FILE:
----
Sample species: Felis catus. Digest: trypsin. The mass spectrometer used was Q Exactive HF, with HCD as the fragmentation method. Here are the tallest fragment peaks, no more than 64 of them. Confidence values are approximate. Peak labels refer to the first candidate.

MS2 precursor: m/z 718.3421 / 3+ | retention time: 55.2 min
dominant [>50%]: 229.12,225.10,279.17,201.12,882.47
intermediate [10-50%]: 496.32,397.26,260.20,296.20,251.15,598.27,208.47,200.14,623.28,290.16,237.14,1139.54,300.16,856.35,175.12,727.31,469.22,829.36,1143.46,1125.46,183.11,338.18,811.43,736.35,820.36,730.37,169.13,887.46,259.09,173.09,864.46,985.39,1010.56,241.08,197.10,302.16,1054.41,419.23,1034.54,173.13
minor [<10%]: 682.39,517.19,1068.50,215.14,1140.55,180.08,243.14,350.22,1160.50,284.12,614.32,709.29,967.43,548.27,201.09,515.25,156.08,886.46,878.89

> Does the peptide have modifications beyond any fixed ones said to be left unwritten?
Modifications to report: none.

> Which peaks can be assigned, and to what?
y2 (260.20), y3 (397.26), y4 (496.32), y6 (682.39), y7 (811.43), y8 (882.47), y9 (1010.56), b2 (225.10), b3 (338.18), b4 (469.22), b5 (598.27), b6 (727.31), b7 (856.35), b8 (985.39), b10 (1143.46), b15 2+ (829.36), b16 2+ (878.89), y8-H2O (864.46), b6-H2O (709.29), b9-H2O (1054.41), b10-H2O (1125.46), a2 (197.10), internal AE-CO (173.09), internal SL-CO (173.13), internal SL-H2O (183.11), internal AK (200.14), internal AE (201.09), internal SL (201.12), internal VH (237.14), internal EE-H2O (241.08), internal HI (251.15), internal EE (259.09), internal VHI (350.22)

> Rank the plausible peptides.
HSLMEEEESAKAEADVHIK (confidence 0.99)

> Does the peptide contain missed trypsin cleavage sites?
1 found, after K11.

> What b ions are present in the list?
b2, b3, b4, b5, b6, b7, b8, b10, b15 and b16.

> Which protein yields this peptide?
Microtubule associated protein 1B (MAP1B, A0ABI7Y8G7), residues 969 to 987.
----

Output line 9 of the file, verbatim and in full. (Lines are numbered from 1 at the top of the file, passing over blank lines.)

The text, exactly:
y2 (260.20), y3 (397.26), y4 (496.32), y6 (682.39), y7 (811.43), y8 (882.47), y9 (1010.56), b2 (225.10), b3 (338.18), b4 (469.22), b5 (598.27), b6 (727.31), b7 (856.35), b8 (985.39), b10 (1143.46), b15 2+ (829.36), b16 2+ (878.89), y8-H2O (864.46), b6-H2O (709.29), b9-H2O (1054.41), b10-H2O (1125.46), a2 (197.10), internal AE-CO (173.09), internal SL-CO (173.13), internal SL-H2O (183.11), internal AK (200.14), internal AE (201.09), internal SL (201.12), internal VH (237.14), internal EE-H2O (241.08), internal HI (251.15), internal EE (259.09), internal VHI (350.22)